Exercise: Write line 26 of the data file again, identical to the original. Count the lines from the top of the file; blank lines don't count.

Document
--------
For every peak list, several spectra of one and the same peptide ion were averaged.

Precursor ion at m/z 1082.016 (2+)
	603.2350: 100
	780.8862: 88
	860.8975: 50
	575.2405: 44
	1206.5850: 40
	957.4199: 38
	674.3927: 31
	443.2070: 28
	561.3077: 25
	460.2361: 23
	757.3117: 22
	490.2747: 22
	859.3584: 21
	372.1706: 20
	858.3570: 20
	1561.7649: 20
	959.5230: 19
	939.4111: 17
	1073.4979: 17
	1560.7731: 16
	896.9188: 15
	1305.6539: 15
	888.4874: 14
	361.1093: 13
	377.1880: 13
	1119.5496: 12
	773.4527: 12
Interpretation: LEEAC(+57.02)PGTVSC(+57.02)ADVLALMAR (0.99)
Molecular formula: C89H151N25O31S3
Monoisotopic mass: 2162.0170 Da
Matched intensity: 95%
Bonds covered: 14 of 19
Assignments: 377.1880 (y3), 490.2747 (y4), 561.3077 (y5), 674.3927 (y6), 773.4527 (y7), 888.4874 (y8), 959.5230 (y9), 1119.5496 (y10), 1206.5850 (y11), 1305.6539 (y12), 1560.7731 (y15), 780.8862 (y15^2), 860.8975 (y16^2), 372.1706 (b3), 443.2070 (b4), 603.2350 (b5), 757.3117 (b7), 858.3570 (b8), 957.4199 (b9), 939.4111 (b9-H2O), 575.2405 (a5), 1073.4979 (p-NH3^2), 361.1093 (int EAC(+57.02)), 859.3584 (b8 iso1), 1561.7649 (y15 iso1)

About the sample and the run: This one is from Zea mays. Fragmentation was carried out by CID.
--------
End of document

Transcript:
	361.1093: 13